Mark Shea was born on October 22, 1958. Some people might say since the astrological sign for Libras is a scale, it is only fitting that he became a lawyer and eventually a judge. Others, who know the roots of the Shea family in public service, especially the legacy left by Mark’s father, the late Judge John Shea, would say there was never a question about his pursuit of justice. After all, three of the four Shea children are attorneys who practiced with their father in the family law firm. Now Mark’s own daughter, Delaney, is a practicing attorney.
“My family is extremely close knit,” said Mark, “and just as expected of any Irish-Italian family in New Orleans, we argue and debate each other at family gatherings, but all in love.”
Mark grew up in New Orleans East. He graduated from Brother Martin High School, earned a Bachelor’s Degree from Nicholls State University, obtained his law degree from Southern University Law Center, and was admitted to the Louisiana Bar in 1984.
“I started out as a public defender, practicing in Municipal and Traffic Courts for 23 years. It laid the foundation to understanding the laws that pertain to my court and the families who come before the judges of Municipal and Traffic Court. I am proud of my nearly 40 years of public service as a public defender and a judge,” said Judge Shea.
He is proudest of the efficiencies he has introduced to Municipal and Traffic Court, especially after the merger of the two courts. “I have played a leadership role in the merger by reducing the backlog of old cases by more than 50 percent. This has enabled many individuals (for the first time in years) to get a better credit rating, a driver’s license or apply for a job without an old attachment hanging over their heads,” said the Judge.
“Next year, Municipal and Traffic Court will finally implement Online Case Resolution or “virtual court”, a process where defendants, attorneys and judges can resolve cases without leaving the office or home,” said Judge Shea. “It’s the next step to a more efficient court, and is long overdue as courts have faced forced shutdowns due to the pandemic and hurricanes, causing delays in the speedy administration of justice.”
These actions and others undertaken to improve efficiencies and cost-effectiveness in the courts were recently praised by the State Justice Institute as an example of how courts should direct their operational management. This Fall, Municipal and Traffic Court gained a grant to start Community Court providing in-house, wrap-around services to defendants and victims from agencies dedicated to reducing recidivism and decreasing incarcerations.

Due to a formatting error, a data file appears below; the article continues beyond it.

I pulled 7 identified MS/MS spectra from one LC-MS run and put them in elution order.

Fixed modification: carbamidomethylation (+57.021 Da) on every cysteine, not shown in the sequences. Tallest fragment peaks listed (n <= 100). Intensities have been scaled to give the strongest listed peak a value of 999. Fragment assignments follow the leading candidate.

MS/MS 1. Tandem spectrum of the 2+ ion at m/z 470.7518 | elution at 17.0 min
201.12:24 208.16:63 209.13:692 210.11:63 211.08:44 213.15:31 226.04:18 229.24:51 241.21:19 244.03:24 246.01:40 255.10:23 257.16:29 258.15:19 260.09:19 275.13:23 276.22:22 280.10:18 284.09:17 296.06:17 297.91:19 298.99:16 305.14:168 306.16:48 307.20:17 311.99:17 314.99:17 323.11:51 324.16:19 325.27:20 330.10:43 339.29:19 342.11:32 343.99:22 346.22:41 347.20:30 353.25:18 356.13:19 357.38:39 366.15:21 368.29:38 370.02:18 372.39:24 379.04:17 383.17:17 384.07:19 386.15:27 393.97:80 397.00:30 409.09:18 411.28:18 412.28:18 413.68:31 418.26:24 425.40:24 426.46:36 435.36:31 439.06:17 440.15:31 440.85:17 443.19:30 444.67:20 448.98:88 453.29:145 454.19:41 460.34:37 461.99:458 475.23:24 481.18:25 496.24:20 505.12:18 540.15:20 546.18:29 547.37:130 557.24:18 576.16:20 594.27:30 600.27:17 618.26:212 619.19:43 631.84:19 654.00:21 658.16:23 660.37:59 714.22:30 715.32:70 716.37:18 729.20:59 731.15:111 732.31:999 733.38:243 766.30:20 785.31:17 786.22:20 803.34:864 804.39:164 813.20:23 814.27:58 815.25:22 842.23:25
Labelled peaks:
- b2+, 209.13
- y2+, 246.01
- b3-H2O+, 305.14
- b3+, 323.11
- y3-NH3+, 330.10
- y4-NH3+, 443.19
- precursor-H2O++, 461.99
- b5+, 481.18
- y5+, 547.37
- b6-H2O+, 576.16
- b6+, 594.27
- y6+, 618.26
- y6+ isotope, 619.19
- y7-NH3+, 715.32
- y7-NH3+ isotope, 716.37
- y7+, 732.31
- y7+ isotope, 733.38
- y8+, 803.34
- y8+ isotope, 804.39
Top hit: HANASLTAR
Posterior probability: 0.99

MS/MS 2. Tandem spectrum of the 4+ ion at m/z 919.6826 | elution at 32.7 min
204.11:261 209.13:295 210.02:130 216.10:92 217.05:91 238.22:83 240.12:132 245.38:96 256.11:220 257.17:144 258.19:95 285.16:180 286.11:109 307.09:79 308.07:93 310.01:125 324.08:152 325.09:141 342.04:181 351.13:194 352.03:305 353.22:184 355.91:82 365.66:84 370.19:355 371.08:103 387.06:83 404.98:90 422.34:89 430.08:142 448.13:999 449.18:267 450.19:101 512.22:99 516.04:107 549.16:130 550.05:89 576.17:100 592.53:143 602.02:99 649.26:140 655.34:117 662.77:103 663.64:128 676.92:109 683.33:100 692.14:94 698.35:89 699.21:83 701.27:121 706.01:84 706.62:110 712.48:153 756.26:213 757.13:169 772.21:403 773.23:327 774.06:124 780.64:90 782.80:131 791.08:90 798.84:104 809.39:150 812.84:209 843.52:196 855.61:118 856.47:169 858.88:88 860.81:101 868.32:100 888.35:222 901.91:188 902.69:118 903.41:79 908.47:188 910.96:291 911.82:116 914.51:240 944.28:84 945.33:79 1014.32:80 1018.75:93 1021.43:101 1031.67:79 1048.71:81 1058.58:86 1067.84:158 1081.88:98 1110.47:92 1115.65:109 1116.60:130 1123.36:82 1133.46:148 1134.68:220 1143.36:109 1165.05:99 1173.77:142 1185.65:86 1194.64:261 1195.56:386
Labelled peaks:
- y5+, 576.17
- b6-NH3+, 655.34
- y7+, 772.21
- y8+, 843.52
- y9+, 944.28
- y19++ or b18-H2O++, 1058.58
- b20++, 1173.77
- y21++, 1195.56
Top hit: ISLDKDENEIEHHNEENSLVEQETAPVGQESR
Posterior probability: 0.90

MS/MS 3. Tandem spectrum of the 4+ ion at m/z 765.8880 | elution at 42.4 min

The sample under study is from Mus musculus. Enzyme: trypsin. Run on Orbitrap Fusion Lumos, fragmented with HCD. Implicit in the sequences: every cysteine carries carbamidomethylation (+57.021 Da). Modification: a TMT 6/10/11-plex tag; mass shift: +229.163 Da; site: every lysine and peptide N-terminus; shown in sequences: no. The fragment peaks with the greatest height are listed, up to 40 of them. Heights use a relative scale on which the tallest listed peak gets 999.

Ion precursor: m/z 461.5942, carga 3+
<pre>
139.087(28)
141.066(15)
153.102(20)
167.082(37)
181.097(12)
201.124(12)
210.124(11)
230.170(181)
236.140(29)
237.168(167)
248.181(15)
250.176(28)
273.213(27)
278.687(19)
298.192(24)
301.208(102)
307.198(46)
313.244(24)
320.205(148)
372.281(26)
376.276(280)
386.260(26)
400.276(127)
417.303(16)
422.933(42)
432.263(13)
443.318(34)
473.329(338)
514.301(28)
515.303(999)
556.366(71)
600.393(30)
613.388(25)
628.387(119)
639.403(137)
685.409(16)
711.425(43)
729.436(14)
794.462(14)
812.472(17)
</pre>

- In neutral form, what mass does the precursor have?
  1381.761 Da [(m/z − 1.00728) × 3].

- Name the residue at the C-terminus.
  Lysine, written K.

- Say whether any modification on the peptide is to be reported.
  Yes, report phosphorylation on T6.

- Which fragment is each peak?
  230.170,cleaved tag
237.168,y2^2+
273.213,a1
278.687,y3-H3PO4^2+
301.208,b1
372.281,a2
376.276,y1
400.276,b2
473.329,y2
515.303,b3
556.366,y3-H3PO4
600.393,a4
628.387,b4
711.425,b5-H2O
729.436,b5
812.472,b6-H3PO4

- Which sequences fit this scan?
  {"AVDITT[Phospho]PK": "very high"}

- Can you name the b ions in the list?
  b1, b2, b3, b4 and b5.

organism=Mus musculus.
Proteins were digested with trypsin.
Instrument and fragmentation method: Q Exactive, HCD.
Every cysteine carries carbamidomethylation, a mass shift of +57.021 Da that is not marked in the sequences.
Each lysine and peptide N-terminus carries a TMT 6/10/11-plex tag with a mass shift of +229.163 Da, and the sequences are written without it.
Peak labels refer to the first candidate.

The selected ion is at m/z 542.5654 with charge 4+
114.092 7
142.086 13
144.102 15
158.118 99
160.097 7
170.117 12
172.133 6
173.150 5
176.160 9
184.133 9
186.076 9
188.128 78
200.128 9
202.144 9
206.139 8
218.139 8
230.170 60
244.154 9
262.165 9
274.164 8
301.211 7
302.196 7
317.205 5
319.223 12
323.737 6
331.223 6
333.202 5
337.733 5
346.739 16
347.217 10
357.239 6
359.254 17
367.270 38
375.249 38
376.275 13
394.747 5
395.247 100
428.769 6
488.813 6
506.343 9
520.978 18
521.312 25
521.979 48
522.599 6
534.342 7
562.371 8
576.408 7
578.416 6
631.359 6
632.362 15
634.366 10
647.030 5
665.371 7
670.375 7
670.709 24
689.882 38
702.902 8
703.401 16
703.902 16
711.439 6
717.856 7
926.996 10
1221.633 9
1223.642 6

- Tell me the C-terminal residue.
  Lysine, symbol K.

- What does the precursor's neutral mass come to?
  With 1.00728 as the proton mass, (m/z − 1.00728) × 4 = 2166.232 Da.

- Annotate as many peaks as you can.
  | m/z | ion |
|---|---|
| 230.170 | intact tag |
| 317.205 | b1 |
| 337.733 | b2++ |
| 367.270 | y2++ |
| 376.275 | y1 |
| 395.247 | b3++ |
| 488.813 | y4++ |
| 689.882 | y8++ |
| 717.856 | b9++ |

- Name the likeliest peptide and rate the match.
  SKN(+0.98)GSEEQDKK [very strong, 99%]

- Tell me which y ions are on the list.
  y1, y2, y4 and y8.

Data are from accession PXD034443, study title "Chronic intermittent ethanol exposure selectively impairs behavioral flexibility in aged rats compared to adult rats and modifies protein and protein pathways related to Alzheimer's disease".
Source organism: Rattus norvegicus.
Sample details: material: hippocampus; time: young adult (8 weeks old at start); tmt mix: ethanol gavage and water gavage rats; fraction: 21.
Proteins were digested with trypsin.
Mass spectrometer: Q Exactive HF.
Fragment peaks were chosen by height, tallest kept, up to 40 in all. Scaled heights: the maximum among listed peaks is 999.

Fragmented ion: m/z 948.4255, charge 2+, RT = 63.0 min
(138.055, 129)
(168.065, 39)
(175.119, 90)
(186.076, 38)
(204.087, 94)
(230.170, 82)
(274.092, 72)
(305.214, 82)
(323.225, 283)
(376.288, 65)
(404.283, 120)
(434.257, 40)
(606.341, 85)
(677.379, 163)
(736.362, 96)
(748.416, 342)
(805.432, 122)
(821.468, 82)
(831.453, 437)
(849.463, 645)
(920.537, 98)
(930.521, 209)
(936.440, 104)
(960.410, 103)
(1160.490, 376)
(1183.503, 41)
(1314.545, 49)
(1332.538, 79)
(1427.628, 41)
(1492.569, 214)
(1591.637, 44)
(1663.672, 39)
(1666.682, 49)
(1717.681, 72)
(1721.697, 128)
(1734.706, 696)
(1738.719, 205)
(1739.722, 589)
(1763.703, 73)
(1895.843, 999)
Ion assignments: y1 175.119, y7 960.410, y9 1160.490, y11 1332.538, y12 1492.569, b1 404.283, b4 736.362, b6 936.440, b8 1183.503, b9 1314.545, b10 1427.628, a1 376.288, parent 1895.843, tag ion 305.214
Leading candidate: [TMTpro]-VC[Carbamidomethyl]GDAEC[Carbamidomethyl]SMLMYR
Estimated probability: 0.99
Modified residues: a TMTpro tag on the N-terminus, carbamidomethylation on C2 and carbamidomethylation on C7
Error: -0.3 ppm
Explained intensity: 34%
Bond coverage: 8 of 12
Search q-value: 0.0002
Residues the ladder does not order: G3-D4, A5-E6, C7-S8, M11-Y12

“Most families when they enter my court are most worried about the problem in front of them: a loved one arrested again for Driving Under the Influence; a situation at home that has turned abusive; getting stuck in the web of human trafficking in order to survive,” said Judge Shea. “They want a judge who is prompt, who can weigh the evidence fairly in application of the law yet be sympathetic and understanding. It is always a balancing act and never easy.”
Cynthel Watkins Rambo, the first African American Court Reporter in New Orleans, said, “I have known Judge Mark J. Shea for a very, very long time. He has always been kind, courteous and respectful. Most of all, he respects the “Rule of Law”. Let him continue being a fair and impartial judge. Most of all, let him continue dispensing justice to the citizens of New Orleans.”
Attorney P. Lindsey Williams said, “Lawyers appreciate promptness, professionalism, and fairness. Mark Shea takes the bench on time, runs a courtroom with precision and is courteous to all that appear before him. He is compassionate to the less fortunate among us but also takes action to protect the public.”
Congressman Troy Carter, both Republican and Democratic parties, the Alliance for Good Government, the Forum for Equality, New Orleans Coalition, and the Independent Women’s Organization, among many others, have all endorsed Judge Shea’s re-election to Division D, Municipal and Traffic Court on Tuesday, November 8.
Now, it’s up to you, the voter!
For more information, go to www.sheaforjudge.com.